Friday, September 3, 2010

Notes to Shulman - Felecan

Jeremy Kane comments on the Blaze blog.

Last call for pre-registration!

Save money: register for the State Championship before 6 p.m.!

You can even listen to more of Taimanov and Bruk while you register  (You can skip the first track if you've already heard the previous post.).

Our own NM Trevor Magness (who's preregistered!) plays Chopin, too.  (Start at about 1:50 if you don't have time to hear the whole thing..)

Music to prepare openings by...

Mark Taimanov and Lyubov Bruk play Chopin.

I could not find the final position in Mega Database 2010

...though it seems resignable.

Manic Street Preachers - (Its Not War) Just The End Of Love

Via Mig (back from hiatus?).

Thursday, September 2, 2010

Mathematicians and musicians

Harvard mathematics professor Noam Elkies, who's been mentioned on this blog a few times, was featured in Sunday's New York Times column.  Dylan Loeb McClain returns to the subject in this blog post.

Prodigies are found in three fields: math, music, and chess.  What's the link?

Illinois Open pre-entries

The three-day Open Section is topped by GM Yury Shulman (2715); IMs Angelo Young (2418), IM Florin Felecan (2415), FM Albert Chow (2280), and NM Jon Burges (2238) bring the total to five reigning or former Illinois state champions starting so far in the three-day field.  Kentucky Champion Davis Whaley (2224) and NM Mariano Acosta (2200) have also pre-registered.

The smaller two-day Open Section has two GMs so far: Nikola Mitkov (2571) and Dmitry Gurevich (2479). NM Audrius Macenis (2201) rounds out the top entrants.

These two sections merge into one section with Round 4 on Sunday evening.

Not up for battling Grandmasters? You can play alongside (but not against) them in the 3-day and 2-day reserve sections. There are also Saturday Scholastic events, and a Saturday Game/25 event.

Details here: preregistration closes tomorrow at 6 p.m. You can register onsite, but why not save time and money with preregistration?

trash talk

 Arch enemy?

It would appear that mUSCLe aspires to become the Onion Sports of chess.

Hmm, I have to see Yury this weekend....

Board 4: Everything but the kitchen sink

Cindy Tsai beats down the youngest Finegold's attack, and consolidates to victory.  Welcome to the Blaze, Cindy!

Board 3: Mr. Formerly Undefeated

It's never embarrassing to lose to a Grandmaster, but I liked Angelo's chances in this matchup....

Board 1: Enter the Hedgehog

Wednesday, September 1, 2010

Board 2: Big upset by Felecan

Unofficial result (I was watching from the office before I had to leave): the Chicago Blaze ties the St. Louis Arch Bishops 2-2.

Blaze - Arch Bishops live now!

Live transmission, as always, on the Internet Chess Club.

A couple games are being simulcast locally here.

Blaze vs. Arch Bishops tonight at 7 p.m. (note corrected time!)

Rumor has it that St. Louis's Yury Shulman will be playing his game from the North Shore Chess Center!

More info here!

More on the universally despised St. Louis team here.

Online preregistration for Illinois Open till Friday 6 p.m.

Register now so you don't forget!

2010 Illinois Open

Time Running Out for Pre-Entries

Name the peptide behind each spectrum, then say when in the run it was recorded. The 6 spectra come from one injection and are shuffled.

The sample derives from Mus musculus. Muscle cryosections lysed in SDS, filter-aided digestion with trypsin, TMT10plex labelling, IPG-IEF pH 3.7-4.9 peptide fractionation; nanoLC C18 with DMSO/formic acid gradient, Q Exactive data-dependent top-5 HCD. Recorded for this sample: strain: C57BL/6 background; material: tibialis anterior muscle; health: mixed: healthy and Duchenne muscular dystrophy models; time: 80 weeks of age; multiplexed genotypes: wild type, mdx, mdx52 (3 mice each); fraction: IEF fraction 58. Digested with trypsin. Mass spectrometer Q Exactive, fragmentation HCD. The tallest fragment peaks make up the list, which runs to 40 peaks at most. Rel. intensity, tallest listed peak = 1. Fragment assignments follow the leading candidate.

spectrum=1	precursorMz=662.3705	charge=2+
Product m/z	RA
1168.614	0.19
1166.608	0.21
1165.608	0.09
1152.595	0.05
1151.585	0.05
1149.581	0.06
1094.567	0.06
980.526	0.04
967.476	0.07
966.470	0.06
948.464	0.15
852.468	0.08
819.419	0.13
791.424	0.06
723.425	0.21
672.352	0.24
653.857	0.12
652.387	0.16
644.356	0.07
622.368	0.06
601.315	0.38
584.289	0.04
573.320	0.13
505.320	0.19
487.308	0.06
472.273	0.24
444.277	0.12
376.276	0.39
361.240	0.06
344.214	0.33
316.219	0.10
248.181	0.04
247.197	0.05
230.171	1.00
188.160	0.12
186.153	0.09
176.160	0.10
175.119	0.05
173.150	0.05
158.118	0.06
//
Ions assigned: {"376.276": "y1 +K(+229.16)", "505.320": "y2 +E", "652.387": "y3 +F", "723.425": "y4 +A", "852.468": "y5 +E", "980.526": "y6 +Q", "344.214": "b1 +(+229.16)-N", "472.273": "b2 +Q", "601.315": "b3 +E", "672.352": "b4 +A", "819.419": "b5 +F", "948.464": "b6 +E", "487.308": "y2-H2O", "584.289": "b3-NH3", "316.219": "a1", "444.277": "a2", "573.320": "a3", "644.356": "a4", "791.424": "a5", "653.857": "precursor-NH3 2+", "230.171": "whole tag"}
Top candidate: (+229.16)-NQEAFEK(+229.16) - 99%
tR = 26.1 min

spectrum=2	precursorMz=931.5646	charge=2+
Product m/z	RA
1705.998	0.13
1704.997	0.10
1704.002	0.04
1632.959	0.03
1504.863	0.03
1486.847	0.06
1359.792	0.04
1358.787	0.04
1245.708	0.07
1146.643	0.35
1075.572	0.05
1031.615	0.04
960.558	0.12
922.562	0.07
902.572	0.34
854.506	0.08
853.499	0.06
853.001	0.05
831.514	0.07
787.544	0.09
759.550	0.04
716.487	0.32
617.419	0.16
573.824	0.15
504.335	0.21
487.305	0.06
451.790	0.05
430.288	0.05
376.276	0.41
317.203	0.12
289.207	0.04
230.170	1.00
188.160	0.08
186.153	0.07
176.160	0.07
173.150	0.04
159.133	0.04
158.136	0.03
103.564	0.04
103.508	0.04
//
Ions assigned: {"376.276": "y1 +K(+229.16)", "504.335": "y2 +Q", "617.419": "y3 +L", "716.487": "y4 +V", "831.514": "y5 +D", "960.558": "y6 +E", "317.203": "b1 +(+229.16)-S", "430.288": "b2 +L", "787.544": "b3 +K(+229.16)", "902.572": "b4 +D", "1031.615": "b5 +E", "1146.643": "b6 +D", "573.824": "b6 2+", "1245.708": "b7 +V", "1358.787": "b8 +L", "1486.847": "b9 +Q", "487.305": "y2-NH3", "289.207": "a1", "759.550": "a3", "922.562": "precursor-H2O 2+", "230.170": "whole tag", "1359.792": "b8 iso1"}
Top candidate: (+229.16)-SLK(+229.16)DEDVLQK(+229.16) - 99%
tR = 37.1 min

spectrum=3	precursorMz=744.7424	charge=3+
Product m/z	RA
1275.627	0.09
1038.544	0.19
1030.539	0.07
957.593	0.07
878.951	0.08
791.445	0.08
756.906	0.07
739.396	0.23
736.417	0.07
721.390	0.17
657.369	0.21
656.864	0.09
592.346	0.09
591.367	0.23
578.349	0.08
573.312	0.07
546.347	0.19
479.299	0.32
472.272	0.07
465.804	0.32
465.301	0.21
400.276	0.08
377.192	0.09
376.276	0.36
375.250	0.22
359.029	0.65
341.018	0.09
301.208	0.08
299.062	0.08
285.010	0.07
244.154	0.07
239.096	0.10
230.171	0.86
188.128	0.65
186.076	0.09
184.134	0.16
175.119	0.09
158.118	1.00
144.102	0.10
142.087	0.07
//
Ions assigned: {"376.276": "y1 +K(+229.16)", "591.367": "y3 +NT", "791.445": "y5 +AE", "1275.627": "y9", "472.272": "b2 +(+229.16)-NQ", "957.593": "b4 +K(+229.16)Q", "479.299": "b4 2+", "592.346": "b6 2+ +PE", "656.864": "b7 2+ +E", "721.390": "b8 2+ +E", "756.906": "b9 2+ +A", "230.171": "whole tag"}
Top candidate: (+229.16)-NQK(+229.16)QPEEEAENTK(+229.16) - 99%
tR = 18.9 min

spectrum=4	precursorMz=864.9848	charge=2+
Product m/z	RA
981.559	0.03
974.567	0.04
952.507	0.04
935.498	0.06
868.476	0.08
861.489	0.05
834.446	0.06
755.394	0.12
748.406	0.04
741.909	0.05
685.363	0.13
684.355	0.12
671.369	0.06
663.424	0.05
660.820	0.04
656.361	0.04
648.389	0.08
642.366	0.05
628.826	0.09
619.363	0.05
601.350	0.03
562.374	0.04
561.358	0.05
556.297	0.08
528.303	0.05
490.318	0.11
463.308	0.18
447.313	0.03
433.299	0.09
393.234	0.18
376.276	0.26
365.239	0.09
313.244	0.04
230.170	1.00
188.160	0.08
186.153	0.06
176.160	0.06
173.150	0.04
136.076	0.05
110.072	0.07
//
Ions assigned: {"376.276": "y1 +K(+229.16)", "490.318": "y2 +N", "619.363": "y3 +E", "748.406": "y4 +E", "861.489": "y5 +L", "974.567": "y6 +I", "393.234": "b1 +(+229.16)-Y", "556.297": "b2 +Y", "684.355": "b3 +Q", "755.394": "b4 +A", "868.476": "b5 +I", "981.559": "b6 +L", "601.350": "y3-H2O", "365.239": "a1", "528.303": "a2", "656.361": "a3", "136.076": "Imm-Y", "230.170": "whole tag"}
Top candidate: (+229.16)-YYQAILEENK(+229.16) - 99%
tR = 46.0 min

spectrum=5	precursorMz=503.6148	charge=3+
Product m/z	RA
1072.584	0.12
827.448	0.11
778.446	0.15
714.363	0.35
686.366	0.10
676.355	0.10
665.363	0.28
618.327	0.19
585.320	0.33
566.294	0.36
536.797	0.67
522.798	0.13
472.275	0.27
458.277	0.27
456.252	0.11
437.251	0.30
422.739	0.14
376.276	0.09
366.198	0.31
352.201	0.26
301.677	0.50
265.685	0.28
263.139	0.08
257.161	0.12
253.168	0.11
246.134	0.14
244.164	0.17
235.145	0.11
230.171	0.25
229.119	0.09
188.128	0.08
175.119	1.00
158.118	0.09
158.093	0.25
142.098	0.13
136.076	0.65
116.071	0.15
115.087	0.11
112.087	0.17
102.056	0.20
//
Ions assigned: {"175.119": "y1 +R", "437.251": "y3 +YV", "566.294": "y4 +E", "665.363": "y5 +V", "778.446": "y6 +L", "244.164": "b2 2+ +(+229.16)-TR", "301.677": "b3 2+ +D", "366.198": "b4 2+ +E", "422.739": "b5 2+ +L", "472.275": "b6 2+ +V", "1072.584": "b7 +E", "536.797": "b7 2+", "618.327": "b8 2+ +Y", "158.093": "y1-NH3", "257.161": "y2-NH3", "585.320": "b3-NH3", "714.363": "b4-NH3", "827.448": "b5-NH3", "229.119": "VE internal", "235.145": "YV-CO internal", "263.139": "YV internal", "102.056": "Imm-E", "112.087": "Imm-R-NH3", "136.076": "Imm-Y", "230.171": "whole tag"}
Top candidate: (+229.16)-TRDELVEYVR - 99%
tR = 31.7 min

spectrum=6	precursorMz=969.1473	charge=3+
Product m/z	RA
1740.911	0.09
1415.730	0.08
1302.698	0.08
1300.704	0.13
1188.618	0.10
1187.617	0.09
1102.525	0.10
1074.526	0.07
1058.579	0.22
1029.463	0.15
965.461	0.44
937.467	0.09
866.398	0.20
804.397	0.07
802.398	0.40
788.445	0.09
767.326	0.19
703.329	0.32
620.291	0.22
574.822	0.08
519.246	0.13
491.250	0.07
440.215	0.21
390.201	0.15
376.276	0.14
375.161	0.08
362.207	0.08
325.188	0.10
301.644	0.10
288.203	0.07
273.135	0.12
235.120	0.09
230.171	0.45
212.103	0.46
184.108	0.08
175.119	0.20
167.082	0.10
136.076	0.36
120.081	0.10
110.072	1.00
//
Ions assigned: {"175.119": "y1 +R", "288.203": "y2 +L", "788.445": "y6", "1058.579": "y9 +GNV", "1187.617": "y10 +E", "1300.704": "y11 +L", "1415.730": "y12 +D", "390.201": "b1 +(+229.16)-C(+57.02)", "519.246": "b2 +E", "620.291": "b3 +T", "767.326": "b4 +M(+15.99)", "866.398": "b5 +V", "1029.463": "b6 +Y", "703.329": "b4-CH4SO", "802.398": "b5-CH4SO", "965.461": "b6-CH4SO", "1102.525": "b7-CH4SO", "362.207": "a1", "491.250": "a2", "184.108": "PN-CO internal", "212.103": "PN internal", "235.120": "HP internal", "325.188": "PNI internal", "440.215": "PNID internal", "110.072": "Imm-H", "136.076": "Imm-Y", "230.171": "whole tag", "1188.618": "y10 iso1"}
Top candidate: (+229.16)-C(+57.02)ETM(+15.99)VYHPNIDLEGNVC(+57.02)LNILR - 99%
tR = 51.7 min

USPS: $79 postmarked by 8/30/10
On-Line: $79 until 9/3/10, 6 pm
$10 extra to play up into Open Section with rating of 1799 and below.
Register at:
Two prizes have been added to the prize list:
-- Plus Score certificates worth $20 in merchandise will be awarded.
-- Free three month memberships (or extentions) will be given to all main event registrants who send us an email with their contact details and USCF number.
GM Yuri Shulman, GM Dmitry Gurevich, GM Nikola Mitkov, IM Angelo Young and IM Florin Felecan will all compete for the title of Illinois Open Champion for 2010. A group of dedicated Illinois chess patrons has put together a modest support fund to pay the entry fees and offer a bit extra to these outstanding players. If you would like to join us in supporting the titled players of Illinois contact Carl Dolson or Tom Sprandel.
September 4, 2010 - September 6, 2010
Two Day and Three Day Schedules Available
DoubleTree Hotel: 1909 Spring Road , Oakbrook, Illinois 60523
(630) 472-6020, (630) 472-6000 (code C-CHE)

$11,000 (based on 250 entrants)

Open Section
Reserve Section
Saturday Scholastic U1000 Trophy Tournament (side event)
Saturday Evening G/25 (side event)

Entry Fees for main events: $79 pre-entry, $90 at door.
For full details see

Tuesday, August 31, 2010

The hottest player in the world.... doubtless Radosław Wojtaszek, who recently finished months of work as a member of Vishy Anand's team.

Chess in Translation continues its serialization of Wojtaszek's comments on the games of the Anand-Topalov match.

Why can't a computer be more like a man?

While I was looking up something else yesterday, I stumbled across Bruce Weber's 1997 essay, written in the wake of the second Kasparov-Deep Blue match.
Positional chess, as opposed to tactical chess, involves a situation in which there are no clear objectives on the board, no obvious squares to be commandeered, no threats to be made. It is a kind of jockeying, with the two sides maneuvering for position, from which to begin long-term plans. It is the kind of chess that grandmasters generally say they play better than machines, because the power of individual moves is subtle, deeply resonant, rather than calculable.